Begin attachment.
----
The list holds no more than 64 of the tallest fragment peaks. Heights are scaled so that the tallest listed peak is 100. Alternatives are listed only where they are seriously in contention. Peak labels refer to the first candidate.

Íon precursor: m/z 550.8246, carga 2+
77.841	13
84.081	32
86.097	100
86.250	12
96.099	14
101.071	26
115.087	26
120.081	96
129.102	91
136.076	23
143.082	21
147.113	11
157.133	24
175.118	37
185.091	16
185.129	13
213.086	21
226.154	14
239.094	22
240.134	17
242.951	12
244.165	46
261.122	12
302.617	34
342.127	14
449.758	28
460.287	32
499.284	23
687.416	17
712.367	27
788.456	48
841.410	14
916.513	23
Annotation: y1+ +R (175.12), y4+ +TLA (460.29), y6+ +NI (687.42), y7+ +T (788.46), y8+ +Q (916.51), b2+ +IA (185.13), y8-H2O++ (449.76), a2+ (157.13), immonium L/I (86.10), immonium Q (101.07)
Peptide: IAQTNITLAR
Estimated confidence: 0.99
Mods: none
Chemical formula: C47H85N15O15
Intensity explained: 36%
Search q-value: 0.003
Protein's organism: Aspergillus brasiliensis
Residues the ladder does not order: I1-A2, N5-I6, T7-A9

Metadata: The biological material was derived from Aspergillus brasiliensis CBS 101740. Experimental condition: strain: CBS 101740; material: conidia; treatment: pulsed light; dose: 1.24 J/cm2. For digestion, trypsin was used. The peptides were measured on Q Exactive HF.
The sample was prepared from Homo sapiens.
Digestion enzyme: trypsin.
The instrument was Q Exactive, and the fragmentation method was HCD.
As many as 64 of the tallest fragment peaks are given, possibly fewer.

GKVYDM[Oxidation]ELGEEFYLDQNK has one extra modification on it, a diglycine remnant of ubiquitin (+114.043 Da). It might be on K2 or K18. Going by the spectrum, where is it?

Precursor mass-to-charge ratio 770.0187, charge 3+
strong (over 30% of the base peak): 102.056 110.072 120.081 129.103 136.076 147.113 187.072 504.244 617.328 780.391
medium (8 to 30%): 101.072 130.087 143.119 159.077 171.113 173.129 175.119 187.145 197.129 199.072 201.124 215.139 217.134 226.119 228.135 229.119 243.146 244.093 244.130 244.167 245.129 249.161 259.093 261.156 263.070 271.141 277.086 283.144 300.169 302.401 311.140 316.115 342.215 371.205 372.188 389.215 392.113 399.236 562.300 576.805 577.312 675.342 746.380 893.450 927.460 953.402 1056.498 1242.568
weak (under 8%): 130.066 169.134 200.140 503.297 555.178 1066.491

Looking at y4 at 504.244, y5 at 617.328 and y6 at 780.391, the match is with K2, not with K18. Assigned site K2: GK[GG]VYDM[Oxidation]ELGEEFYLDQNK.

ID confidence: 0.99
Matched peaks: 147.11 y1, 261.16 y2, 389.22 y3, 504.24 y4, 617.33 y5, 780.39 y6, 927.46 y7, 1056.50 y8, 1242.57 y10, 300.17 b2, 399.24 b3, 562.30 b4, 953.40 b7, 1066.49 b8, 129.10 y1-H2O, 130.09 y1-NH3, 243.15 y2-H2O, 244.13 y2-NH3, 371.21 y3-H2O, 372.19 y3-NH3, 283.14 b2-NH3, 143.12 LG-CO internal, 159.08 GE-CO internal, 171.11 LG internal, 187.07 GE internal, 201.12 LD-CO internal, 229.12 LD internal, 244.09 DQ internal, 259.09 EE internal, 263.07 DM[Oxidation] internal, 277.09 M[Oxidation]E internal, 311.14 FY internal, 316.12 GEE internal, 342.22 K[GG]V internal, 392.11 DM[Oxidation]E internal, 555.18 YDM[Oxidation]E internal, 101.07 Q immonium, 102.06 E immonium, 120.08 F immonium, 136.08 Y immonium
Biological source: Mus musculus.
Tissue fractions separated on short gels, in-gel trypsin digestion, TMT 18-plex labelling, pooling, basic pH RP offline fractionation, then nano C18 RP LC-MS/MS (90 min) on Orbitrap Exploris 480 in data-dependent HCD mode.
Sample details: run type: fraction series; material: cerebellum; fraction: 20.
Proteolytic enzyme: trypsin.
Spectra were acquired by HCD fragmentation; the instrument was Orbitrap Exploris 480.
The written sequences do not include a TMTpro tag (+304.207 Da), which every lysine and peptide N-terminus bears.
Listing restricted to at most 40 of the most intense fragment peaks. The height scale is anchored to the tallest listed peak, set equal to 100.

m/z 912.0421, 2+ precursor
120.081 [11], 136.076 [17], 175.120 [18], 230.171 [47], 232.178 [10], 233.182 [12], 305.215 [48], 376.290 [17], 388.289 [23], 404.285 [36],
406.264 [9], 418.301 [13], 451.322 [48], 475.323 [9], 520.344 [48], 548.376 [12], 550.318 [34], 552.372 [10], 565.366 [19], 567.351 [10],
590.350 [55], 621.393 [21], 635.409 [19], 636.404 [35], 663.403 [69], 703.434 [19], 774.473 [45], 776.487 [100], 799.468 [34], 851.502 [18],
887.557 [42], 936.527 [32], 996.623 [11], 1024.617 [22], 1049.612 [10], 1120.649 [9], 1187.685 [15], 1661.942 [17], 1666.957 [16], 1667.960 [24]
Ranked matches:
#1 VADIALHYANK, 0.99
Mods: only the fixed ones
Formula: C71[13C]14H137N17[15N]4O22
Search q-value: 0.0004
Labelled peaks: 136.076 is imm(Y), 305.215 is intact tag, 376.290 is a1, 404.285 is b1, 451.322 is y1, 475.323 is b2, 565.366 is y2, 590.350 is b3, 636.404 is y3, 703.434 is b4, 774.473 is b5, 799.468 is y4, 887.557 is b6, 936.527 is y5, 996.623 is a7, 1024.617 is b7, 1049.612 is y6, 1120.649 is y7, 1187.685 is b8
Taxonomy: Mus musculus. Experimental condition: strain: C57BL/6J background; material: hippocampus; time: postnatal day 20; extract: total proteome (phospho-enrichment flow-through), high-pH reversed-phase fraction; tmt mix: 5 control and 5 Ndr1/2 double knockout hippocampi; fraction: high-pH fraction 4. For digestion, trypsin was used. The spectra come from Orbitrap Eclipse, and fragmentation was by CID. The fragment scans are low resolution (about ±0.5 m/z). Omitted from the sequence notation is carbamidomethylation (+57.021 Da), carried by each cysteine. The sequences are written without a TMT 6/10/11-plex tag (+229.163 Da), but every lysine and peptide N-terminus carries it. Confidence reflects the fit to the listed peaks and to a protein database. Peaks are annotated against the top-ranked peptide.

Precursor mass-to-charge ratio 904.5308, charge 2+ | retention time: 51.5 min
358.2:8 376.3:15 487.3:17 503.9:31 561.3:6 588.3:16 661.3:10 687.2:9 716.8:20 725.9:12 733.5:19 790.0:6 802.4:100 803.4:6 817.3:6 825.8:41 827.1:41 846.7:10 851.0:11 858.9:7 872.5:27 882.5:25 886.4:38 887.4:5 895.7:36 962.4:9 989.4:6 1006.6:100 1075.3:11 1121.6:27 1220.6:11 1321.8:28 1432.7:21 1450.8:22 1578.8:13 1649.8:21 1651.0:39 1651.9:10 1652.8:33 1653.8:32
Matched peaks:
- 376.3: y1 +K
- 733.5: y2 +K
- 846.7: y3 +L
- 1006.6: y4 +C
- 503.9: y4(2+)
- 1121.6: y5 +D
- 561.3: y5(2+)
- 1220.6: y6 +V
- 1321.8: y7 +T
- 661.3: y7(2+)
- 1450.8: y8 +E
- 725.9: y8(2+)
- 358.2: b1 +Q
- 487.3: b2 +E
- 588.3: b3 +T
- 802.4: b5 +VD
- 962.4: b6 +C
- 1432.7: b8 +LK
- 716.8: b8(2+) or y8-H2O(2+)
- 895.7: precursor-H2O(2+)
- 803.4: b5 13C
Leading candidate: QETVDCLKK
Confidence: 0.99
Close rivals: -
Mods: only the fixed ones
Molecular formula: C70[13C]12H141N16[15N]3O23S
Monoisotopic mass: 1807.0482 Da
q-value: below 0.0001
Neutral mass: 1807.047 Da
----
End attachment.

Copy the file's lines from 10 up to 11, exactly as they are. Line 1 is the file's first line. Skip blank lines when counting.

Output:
120.081	96
129.102	91